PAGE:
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April 5, 2004   Columns Articles | Inside UGA | Three undergraduates win prestigious Goldwater Scholarships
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Goldwater Scholars from UGA are (from left) Chris Tarr, Rebekah Rogers and Amy Sexauer (seated). All three are in the Honors Program.

Three undergraduates win prestigious Goldwater Scholarships

April 5, 2004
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Three UGA students have been named recipients of the Barry M. Goldwater Scholarship, one of the nation's top academic awards for undergraduates.

The scholarships, which are awarded to sophomores and juniors who plan to pursue careers in mathematics, engineering or the natural sciences, provide up to $7,500 to cover the cost of tuition, fees, books and room and board.

The UGA winners are James C. (Chris) Tarr, a junior from Conyers who is majoring in chemistry; Amy N. Sexauer, a junior from Wadmalaw Island, S.C., majoring in microbiology and German; and Rebekah L. Rogers, a sophomore from Florence, Ala., majoring in genetics and economics. All three are in the Honors Program.

This is the fourth consecutive year, and the seventh of the past eight years, that UGA students have won a Goldwater Scholarship. Nineteen UGA students have now received the award since 1995.

"With these Goldwater awards, Chris, Amy and Rebekah again prove that UGA students are on par with the best undergraduates in America," says President Michael F. Adams. "They add to a phenomenal string of academic recognitions that clearly demonstrate the superior nature of the educational experience made possible by our outstanding students and faculty."

A school can have a maximum of four Goldwater winners, and UGA is among 33 institutions with three or four recipients. UGA is one of only seven public institutions in the South with three or four winners.
Jere Morehead, director of the Honors Program, notes that 13 UGA students have won Goldwater Scholarships since 2001. "Thanks to the outstanding students who choose UGA, and the outstanding faculty that mentor these students, we continue to have great success in this prestigious competition," he says.

Tarr plans to obtain a doctorate in chemistry and pursue a career in chemistry research. He is interested in the relation of chemistry to biology and in understanding the role of chemistry in living organisms. This past summer he worked in the lab of a chemistry professor conducting research on mustard gas.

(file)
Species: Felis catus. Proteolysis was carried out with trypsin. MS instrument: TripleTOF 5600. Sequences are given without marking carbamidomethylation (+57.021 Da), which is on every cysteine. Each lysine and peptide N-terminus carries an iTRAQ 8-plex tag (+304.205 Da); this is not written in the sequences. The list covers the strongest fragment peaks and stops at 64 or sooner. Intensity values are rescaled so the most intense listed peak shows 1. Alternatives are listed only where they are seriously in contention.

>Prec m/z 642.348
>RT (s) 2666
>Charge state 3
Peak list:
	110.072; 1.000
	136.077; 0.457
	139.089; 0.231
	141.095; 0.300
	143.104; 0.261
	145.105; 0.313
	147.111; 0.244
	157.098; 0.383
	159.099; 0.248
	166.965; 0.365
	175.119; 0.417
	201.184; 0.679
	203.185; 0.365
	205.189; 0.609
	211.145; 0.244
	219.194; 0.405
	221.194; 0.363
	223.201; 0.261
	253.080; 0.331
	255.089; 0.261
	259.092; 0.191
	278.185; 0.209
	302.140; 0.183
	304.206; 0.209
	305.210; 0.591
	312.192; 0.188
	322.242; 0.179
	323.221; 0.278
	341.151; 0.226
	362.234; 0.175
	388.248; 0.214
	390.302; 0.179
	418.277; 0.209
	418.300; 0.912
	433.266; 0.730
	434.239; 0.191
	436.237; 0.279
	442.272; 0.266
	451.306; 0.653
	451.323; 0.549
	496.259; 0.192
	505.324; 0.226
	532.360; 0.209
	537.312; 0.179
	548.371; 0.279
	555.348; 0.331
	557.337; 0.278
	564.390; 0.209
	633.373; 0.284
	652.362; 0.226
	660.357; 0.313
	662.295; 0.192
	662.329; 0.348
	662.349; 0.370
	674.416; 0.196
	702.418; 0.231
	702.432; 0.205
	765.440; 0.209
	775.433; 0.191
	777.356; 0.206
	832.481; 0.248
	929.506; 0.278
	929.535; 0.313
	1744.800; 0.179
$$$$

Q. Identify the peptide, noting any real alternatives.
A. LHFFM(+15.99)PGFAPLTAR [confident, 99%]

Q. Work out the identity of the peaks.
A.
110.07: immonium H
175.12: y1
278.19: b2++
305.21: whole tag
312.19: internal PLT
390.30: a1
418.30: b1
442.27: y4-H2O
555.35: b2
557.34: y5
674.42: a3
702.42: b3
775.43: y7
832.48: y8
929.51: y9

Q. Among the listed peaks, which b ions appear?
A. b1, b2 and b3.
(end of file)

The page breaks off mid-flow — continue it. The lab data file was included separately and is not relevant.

Tarr is a Ramsey Honors Scholar and a Governor's Scholar, is on the President's Academic List and has been elected to Phi Kappa Phi scholastic honor society. He is president of the UGA student affiliate of the American Chemical Society and is on the Student Advisory Board for the Franklin College of Arts and Sciences.

Sexauer intends to earn an advanced degree in microbiology and immunology and pursue a career in biomedical research, focusing on the function of the immune system in diseases. She has worked in a laboratory in the College of Veterinary Medicine conducting research on poultry diseases and on a bacterium in white-tailed deer serum.

A Foundation Fellow, a Presidential Scholar and a member of Phi Kappa Phi and the National Society of Collegiate Scholars, Sexauer has studied in England, Hungary, Poland and Costa Rica. She is on the Honors Program Student Council, is captain of the Honors Program Relay for Life team and plays violin in the Athens Symphony Orchestra.

Rogers plans to earn a Ph.D. in biological sciences and pursue a career in molecular genetics research at a university or research institution. She has worked with UGA scientists on several research projects and helped develop a computer program that models sampling procedures in environmental contamination testing.

Rogers is a Foundation Fellow and a National Merit Scholar and was a semifinalist in the Intel Science Talent Search. A member of the National Society of Collegiate Scholars and Golden Key honor society, she has been a volunteer for the Georgia Junior Science and Humanities Symposium and performs in her church orchestra.

UGA's Goldwater nominees were chosen by a selection committee headed by Karl Espelie, professor of ­entomology.

The Goldwater Scholarship, named for the late U.S. Sen. Barry Goldwater of Arizona, is presented by a federally endowed foundation established in 1986. The foundation has presented 4,272 scholarships worth approximately $42 million.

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